The effect of using a large language model to respond to patient messages

Scientific News

Previous works have evaluated the quality of LLMs responses to biomedical and clinical knowledge questions. However, the ability of Large Language Models (LLMs) to improve efficiency and reduce cognitive burden has not been established, and the effect of LLMs on clinical decision-making is unknown. To bridge this knowledge gap, Shan Chen, Marco Guevara, Shalini Moningi, et al. conducted a proof-of-concept end-user study assessing the effect and safety of LLM-assisted patient messaging. This study serves as a call to action for a measured approach to implementing LLMs within EHRs, including evaluations that reflect how they will be used in clinical settings and considerations of human factors. The authors showed that that existing evaluations are in­sufficient to understand clinical utility and risks because LLMs might unexpectedly alter clinical decision making, and that physicians might use LLMs’ assessments instead of using LLM responses to facilitate the communication of their own assessments.

Chen, S., Guevara, M., Moningi, S., Hoebers, F., Elhalawani, H., Kann, B. H., Chipidza, F. E., Leeman, J., Aerts, H. J. W. L., Miller, T., Savova, G. K., Gallifant, J., Celi, L. A., Mak, R. H., Lustberg, M., Afshar, M., & Bitterman, D. S. (2024). The effect of using a large language model to respond to patient messages. The Lancet Digital Health.


Administrative tasks, including electronic health records (EHRs), have increased clinicians’ workload, leading to burnout.

To address this, large language models (LLMs) are being used to streamline clinical and administrative tasks.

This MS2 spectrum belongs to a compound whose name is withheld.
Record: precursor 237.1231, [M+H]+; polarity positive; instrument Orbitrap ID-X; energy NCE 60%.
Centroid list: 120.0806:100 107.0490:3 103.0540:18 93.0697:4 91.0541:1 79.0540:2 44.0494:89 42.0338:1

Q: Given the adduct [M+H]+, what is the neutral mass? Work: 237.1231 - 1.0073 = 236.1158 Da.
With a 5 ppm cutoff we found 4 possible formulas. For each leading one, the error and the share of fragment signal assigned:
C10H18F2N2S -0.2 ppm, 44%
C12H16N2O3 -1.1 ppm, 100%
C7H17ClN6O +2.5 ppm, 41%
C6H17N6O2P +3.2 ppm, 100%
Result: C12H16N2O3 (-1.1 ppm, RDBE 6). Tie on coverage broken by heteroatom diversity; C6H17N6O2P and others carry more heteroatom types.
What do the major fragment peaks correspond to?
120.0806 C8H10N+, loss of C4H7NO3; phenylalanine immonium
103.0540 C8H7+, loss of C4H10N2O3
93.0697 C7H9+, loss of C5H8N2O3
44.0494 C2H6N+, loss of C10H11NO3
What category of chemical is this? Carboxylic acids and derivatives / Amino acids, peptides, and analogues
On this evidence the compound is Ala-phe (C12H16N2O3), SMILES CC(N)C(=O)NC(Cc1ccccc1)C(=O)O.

For example, Epic, the EHR giant, uses OpenAI’s ChatGPT models, including GPT-4, for electronic messaging via online portals.

Study Objective

This study evaluated the effect and safety of LLM-assisted patient messaging on subjective efficiency, clinical recommendations, and potential harms.


The study was conducted in two stages in 2023 at Brigham and Women’s Hospital, Boston, MA, USA

In stage 1, six board-certified attending radiation oncologists responded to patient messages as usual in clinical practice.

In stage 2, the authors edited LLM-generated responses to make them clinically acceptable.

The effect of LLM assistance on patient messaging was evaluated through surveys and content analysis of responses.


The study found that LLM drafts were generally acceptable and posed minimal risk of harm.

However, a minority of LLM drafts, if left unedited, could lead to severe harm or death.

The assessing physicians reported that the LLM draft improved subjective efficiency in 76.9% of cases.

The content of physician responses changed when using LLM assistance, suggesting an automation bias and anchoring, which could have a downstream effect on patient outcomes.


The study highlights the potential benefits and risks of using LLMs in clinical settings.

While LLMs may reduce physician workload and improve consistency across physician responses, they may also alter clinical decision-making and pose risks to patient safety.

Therefore, it is essential to thoroughly evaluate LLMs in their intended clinical contexts and exercise caution when implementing these advanced technologies in healthcare.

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